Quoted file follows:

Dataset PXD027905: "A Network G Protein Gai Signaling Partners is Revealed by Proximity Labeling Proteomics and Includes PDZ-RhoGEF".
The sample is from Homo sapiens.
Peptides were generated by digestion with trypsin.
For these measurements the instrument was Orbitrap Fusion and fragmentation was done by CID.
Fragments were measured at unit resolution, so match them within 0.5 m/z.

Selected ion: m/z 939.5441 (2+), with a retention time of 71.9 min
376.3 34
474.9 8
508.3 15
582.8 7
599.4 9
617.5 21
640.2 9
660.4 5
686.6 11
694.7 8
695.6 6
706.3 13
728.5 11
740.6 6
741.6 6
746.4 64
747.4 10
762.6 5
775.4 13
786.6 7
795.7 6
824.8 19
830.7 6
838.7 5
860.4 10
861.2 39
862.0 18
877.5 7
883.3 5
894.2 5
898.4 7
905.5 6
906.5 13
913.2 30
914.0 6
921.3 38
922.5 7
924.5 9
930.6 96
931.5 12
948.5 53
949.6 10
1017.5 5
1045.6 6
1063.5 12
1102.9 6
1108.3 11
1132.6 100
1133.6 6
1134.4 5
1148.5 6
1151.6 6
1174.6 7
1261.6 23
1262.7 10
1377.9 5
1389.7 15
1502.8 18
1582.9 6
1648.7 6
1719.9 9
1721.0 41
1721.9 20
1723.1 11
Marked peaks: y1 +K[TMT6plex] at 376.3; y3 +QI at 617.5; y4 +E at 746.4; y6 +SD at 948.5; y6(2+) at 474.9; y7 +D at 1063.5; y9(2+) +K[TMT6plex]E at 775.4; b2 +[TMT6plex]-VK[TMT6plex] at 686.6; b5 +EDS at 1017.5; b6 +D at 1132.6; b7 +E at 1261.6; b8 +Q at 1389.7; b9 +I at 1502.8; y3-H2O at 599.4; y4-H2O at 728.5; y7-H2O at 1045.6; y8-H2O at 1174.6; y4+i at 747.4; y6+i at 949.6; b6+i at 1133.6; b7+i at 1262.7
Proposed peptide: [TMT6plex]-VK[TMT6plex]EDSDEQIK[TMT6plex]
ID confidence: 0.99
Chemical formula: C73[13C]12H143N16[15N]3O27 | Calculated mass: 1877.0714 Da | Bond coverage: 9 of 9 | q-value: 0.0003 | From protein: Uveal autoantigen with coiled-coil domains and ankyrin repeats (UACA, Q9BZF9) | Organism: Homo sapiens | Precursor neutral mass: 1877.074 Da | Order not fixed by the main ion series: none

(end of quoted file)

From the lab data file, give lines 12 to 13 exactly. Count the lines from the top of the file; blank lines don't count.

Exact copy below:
617.5 21
640.2 9